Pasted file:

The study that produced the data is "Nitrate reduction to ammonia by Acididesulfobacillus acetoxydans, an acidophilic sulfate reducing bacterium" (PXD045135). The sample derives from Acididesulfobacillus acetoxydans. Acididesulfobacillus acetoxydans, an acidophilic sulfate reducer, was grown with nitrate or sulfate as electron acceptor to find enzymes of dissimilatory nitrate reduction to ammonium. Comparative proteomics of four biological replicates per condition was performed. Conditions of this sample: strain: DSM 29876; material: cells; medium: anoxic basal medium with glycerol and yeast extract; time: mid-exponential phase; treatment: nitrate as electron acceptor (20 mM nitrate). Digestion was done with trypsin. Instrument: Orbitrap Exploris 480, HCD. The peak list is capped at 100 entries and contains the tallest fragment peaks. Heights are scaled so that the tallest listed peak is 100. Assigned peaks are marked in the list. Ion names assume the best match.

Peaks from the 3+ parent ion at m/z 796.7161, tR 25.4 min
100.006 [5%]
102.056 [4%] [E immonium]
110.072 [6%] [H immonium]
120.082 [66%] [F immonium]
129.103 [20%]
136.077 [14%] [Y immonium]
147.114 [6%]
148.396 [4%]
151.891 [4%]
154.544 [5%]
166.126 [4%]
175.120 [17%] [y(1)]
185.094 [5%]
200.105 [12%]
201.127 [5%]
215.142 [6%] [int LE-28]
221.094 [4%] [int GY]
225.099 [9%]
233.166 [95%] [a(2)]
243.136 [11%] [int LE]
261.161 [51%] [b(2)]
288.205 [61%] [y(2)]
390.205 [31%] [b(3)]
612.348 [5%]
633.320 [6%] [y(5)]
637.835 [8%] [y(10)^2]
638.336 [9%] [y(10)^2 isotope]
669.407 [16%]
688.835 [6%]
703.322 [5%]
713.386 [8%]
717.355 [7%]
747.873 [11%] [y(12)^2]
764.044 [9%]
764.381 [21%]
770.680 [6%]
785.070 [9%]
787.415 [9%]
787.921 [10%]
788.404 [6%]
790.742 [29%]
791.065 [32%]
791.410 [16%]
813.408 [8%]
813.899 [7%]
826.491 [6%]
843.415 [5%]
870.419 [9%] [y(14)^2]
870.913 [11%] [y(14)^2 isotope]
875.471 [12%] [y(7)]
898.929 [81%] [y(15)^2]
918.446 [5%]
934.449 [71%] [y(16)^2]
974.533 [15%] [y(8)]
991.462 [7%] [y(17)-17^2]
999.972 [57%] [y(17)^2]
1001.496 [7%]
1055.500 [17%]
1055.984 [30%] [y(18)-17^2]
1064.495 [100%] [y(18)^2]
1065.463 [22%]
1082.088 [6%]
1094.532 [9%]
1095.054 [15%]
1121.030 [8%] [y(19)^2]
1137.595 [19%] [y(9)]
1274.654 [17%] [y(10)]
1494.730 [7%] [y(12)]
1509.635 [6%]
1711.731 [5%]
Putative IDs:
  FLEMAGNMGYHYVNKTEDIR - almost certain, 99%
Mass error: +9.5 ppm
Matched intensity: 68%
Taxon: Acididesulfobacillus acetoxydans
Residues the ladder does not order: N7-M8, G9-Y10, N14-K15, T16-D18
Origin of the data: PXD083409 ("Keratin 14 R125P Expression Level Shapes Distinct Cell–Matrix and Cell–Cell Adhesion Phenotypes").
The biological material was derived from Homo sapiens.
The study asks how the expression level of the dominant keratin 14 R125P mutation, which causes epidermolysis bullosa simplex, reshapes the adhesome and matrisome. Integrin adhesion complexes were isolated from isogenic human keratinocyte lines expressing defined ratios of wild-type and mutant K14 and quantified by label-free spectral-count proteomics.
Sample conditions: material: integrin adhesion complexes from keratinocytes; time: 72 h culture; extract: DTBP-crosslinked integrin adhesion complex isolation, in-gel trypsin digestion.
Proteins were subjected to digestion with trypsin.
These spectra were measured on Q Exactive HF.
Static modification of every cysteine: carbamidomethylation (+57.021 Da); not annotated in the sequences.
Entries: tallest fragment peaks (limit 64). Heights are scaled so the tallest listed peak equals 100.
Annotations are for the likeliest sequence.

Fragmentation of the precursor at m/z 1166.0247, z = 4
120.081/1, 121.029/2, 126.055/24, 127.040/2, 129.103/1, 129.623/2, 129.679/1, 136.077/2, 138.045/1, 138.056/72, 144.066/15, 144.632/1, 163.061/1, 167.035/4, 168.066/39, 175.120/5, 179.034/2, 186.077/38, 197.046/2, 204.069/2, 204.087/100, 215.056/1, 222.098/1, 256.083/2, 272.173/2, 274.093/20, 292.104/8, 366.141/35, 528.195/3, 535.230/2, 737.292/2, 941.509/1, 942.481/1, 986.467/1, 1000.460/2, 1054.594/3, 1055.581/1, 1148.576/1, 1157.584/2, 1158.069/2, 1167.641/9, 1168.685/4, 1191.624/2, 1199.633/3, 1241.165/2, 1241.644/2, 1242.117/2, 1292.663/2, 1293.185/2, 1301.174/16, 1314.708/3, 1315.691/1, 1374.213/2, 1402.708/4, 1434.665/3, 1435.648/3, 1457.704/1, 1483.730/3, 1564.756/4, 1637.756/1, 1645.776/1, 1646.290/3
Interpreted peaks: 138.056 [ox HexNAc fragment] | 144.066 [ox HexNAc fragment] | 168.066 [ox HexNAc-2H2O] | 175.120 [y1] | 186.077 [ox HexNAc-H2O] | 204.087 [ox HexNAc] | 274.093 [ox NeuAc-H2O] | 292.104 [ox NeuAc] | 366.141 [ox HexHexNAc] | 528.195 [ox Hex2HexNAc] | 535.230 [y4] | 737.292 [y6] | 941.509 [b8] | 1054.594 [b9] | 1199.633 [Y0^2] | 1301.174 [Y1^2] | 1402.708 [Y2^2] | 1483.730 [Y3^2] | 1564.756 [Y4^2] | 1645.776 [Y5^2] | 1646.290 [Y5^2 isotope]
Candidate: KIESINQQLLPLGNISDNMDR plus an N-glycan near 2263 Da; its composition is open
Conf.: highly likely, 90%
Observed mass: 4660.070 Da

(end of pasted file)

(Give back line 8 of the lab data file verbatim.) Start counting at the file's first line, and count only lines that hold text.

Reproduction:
136.077 [14%] [Y immonium]